Gut feeling: How this scientist's obsession is shaping crucial research
PUBLISHED: 10:42 21 October 2019 | UPDATED: 10:13 31 October 2019
Archant Norfolk 2018
Could gut microbial communities be key to preventing diseases like cancer? Gut microbe specialist Dr Lindsay Hall thinks so. Stevie Smith visited the Quadram Institute to learn how one lab is turning poo into new medical treatments.
Each month we meet the real-life heroes working at Norwich Research Park to learn how their work is changing lives. Click for more stories on the Norwich Research Park Lifechangers
What first sparked your interest in science?
My mum was a biology teacher and my dad's a geologist - he used to make us do fieldwork during the holidays, measuring and counting rocks, which you'd think would probably put me off, but I really enjoyed it! We were always encouraged to ask 'Why?' and understand how things work.
I learned that I loved being immersed in research and developing medical treatments during a university placement in Canada. Microbes are all around us and are so important in our everyday lives.
Why is specialising in gut bacteria especially exciting to you?
Most people think bacteria are bad, but in reality, most are positive. We can find good bacteria in soil, in the air, the oceans and we also have a huge community living inside us! As well as helping digestion, they perform so many other crucial functions, like programming our immune system, which is kind of a bit crazy when you think about it.
They're also really important for fighting off bad bacteria. If you eat something contaminated with nasty food poisoning bacteria like Salmonella, more often than not, your gut bacteria will fight the impact, so you don't need to take a course of antibiotics. Beneficial bacteria play a huge role in human and animal health, which is why I'm fascinated by them.
What are you working on right now?
We've just received Big C funding for our 'BEAM' (Breast cancEr And Microbiome) Study. For this exciting project we are exploring the role our gut microbes may play in relation to breast cancer. As a whopping 70% of our immune cells are in the gut, and we know that immune responses against cancer cells are really important, recent work suggests that our gut bacteria can actually change and improve cancer responses.
This is cutting-edge research within a very new field, and it's really exciting to be working with a local charity like Big C. Right now, we're recruiting our first participants who are currently undergoing cancer care at the Norfolk and Norwich University Hospital to see how their gut microbes change over the course of their routine treatment, like chemotherapy. A lot of patients receive antibiotics, particularly if they undergo surgery, but antibiotics don't discriminate between good and bad bacteria - and we hope this research will eventually inform new medical treatments to solve this challenge.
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You do a lot of work with schools and communities - why is that important to you?
Scientists do a really important job, but it's up to us to go out and tell everybody about the exciting work in a way that's accessible - that's the only way to make sure it continues. To explain our work, we built a giant gut filled with 5,000 LED lights that flash in different colours to represent different bacteria. You can walk inside and learn how lifestyle factors - like what we eat, or if we take a course of antibiotics - influences which microbes we have inside us, and what that means for the long and the short term. The kids love it; there are trillions of bacteria in the gut, which just blows their minds!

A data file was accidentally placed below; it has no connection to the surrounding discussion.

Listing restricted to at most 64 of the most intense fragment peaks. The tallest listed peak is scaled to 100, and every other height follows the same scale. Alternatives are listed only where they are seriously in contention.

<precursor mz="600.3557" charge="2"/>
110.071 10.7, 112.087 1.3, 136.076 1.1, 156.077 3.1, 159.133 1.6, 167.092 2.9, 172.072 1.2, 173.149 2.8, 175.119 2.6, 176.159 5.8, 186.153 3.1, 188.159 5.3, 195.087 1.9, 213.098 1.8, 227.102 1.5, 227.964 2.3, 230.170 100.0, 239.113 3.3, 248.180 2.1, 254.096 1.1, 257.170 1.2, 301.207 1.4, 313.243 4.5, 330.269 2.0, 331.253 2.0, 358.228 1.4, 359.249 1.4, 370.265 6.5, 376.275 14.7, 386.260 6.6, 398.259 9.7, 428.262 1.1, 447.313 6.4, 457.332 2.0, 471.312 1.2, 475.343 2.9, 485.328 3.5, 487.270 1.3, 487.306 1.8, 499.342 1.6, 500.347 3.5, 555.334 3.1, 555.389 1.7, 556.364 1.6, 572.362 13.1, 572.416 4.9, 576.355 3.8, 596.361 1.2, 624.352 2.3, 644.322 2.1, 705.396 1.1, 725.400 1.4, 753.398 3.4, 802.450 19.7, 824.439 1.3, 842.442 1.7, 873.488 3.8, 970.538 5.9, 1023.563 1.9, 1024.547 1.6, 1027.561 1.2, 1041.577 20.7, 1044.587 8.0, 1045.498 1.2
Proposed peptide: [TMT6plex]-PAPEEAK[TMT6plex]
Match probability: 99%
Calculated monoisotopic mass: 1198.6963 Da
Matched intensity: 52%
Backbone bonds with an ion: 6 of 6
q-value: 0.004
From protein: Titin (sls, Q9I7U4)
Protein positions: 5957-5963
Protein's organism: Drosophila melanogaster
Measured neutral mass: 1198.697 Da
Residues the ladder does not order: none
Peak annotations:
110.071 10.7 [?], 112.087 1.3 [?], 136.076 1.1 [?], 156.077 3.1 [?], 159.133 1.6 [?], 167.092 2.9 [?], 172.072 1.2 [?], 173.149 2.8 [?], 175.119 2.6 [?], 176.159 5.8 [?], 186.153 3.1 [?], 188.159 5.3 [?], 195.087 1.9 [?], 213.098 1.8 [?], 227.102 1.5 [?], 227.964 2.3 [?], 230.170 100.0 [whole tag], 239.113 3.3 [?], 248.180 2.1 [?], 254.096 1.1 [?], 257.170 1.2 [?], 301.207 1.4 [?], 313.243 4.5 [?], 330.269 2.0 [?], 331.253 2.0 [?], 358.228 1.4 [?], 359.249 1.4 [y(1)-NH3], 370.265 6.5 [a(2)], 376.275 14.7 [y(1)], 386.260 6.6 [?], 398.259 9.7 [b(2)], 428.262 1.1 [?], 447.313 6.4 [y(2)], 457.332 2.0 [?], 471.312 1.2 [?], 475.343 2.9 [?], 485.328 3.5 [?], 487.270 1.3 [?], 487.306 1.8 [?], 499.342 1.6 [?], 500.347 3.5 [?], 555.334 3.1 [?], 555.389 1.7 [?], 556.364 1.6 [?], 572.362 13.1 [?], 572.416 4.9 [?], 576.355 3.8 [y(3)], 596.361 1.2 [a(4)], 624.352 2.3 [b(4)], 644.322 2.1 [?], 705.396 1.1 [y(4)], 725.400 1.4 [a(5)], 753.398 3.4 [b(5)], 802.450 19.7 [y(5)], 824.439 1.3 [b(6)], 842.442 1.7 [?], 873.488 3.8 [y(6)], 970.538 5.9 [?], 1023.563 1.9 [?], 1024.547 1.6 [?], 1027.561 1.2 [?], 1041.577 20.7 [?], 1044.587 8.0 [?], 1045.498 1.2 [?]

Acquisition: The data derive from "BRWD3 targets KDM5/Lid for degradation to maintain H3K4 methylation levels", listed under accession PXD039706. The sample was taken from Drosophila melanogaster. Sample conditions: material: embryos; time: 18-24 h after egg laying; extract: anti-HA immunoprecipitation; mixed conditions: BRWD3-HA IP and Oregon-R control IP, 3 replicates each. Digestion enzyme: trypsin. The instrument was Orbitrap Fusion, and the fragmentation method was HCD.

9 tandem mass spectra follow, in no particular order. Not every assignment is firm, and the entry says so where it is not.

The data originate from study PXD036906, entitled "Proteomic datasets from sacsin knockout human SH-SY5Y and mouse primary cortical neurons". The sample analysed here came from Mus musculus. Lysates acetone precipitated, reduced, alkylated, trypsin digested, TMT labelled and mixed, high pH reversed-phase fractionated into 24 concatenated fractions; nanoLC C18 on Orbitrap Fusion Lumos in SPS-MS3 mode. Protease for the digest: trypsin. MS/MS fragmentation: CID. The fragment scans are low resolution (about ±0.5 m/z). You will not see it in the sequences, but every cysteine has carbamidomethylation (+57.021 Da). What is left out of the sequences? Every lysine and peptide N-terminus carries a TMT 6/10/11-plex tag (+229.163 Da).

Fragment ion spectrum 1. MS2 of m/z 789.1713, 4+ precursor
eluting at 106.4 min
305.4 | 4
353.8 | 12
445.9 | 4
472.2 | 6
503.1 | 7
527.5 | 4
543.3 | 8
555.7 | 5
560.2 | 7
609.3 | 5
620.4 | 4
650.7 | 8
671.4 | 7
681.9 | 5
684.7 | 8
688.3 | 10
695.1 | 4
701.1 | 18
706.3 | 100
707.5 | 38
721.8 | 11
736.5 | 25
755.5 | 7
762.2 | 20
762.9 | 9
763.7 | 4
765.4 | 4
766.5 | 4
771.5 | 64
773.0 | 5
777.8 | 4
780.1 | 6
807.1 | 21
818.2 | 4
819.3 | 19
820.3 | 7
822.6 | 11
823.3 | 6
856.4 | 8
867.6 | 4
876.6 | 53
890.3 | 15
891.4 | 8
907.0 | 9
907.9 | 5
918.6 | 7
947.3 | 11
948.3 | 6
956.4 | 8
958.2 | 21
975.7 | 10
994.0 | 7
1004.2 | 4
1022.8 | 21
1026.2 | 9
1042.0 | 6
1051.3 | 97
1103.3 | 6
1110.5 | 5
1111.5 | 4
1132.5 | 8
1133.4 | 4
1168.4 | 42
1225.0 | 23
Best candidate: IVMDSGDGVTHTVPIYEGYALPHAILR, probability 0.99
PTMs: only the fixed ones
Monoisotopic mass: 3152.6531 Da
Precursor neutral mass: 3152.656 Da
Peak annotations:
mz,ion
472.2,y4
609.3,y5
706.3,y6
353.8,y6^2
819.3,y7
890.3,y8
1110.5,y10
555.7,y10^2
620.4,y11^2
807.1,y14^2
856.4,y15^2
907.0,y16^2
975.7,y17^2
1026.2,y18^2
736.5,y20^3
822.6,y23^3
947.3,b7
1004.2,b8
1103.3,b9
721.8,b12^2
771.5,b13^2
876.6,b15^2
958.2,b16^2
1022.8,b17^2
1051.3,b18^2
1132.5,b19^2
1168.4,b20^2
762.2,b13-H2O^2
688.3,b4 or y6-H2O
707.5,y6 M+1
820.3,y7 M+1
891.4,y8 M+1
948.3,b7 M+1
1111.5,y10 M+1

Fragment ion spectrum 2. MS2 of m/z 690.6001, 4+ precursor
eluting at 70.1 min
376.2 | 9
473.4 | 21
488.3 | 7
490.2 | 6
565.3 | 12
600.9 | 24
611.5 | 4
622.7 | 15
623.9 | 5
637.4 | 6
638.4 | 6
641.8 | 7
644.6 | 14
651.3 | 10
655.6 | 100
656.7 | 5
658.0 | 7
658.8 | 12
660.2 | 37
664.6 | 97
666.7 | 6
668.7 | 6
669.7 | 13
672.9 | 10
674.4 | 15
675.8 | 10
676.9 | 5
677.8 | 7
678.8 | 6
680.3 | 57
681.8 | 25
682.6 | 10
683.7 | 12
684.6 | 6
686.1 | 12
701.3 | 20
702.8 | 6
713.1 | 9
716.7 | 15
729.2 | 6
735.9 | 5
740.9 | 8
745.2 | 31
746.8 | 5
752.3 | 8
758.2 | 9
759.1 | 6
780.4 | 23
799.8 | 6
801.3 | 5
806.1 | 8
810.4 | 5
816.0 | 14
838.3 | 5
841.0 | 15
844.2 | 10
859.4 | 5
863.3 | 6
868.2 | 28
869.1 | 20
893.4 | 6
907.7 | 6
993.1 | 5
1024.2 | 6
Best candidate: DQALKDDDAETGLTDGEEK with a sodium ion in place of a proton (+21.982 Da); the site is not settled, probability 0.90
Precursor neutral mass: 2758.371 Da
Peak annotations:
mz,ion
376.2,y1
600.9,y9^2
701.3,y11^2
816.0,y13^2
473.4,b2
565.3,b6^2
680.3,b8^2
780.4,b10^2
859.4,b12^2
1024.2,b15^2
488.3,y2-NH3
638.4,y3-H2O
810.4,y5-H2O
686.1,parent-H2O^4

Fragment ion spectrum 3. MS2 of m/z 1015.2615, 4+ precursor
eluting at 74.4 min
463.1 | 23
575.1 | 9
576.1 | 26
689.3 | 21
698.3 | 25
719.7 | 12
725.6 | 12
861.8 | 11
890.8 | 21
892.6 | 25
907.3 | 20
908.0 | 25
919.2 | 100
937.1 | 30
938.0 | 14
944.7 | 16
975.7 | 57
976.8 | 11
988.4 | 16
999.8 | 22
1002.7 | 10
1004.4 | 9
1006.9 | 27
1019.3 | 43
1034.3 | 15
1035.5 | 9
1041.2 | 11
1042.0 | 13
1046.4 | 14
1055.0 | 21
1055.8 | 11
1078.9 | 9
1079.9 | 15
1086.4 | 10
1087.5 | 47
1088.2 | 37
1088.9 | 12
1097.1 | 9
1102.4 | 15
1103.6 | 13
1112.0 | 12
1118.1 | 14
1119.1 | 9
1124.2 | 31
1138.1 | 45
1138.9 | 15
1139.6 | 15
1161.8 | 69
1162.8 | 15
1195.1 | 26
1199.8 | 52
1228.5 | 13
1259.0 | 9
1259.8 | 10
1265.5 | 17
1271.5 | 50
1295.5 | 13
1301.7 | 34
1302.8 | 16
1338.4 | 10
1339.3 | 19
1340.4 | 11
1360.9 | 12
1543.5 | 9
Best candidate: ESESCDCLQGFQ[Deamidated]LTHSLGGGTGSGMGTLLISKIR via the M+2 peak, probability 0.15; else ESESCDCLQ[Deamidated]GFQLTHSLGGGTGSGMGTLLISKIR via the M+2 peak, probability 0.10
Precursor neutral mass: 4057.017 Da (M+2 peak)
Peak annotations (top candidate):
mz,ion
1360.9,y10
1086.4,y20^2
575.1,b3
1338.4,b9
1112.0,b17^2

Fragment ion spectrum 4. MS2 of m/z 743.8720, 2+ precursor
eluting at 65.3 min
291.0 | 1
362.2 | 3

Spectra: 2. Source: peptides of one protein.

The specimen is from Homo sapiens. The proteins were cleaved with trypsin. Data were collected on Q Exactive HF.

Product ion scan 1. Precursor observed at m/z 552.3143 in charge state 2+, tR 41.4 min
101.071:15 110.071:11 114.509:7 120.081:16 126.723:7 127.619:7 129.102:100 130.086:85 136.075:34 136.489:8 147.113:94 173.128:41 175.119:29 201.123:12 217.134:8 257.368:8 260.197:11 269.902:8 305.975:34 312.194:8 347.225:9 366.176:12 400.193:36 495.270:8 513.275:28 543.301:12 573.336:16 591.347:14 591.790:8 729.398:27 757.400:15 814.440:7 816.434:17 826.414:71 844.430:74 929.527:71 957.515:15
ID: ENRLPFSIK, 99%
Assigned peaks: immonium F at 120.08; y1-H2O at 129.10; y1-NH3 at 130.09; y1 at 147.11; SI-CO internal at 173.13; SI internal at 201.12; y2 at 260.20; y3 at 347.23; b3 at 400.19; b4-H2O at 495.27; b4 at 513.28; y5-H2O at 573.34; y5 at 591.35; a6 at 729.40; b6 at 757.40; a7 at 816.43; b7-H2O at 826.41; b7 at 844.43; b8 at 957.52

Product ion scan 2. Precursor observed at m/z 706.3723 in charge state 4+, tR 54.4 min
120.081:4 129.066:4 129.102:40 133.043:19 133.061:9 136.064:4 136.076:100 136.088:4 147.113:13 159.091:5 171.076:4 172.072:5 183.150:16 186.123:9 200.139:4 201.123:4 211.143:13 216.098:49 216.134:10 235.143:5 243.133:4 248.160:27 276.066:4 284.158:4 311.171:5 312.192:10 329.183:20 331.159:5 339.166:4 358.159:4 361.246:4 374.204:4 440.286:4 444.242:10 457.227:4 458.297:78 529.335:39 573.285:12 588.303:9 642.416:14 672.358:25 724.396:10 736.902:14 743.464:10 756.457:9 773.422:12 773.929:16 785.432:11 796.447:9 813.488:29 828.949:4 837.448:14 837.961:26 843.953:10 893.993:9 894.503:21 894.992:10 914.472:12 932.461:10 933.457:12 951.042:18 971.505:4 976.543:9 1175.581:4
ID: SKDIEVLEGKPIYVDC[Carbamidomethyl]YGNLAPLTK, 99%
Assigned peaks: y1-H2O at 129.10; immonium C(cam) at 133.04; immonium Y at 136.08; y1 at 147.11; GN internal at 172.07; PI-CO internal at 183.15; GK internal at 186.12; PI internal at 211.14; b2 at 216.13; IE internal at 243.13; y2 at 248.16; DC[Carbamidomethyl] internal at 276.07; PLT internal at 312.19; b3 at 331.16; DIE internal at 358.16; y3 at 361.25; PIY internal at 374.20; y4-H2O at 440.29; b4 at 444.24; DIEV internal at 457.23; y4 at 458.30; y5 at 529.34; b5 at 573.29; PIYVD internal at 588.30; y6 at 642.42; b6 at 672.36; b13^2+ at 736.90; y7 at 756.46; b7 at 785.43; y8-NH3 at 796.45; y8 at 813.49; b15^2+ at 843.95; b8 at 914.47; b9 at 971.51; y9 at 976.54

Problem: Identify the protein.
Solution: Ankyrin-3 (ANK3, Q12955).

What are some of the future breakthroughs you're expecting to see within the field?
Every single bacterium in the gut does a slightly different job, so the breakthrough lies in us fully understanding how these bacteria do their jobs. That will allow us to be really specific in our treatments. In the future, we should be able to prevent certain diseases, like rheumatoid arthritis, cancers and Type 2 diabetes, simply by making sure certain collections of microbes are present in the gut and putting any important missing microbes back.
So where would that supplementary bacteria actually come from?
We actually get it from poo [laughs]. We deal with lots of poo in the lab, which everybody gets a bit squeamish about but actually it's an incredible sample set for us to use!
Another study we've just started is a great example of this. Working with the Norfolk and Norwich University Hospital, the 'PEARL' (Pregnancy & Early Life) Study is following healthy pregnant women to help us understand which microbes are associated with a healthy pregnancy and what beneficial microbes they pass onto their babies. By taking samples during and after pregnancy, we can understand which specific bacteria are associated with healthy pregnancies and healthy babies, then use those that bacteria to develop new therapies for pregnant women or infants experiencing complications.
How do you spend your time outside of science?
I'm a huge football fan, and used to play for Sprowston Ladies football team, and still miss it (and the team) a lot. Growing up, we used to do fairly crazy holidays. One summer we drove from Edinburgh to Bulgaria! Me, my brother and sister were all crammed in the back, and we stopped along the way to places like Czechoslovakia after the fall of communism. That love of exploring different cultures hasn't left me.
Dr Lindsay Hall is microbiome group leader at the Quadram Institute, based at Norwich Research Park. Follow the lab on Twitter @hall_lab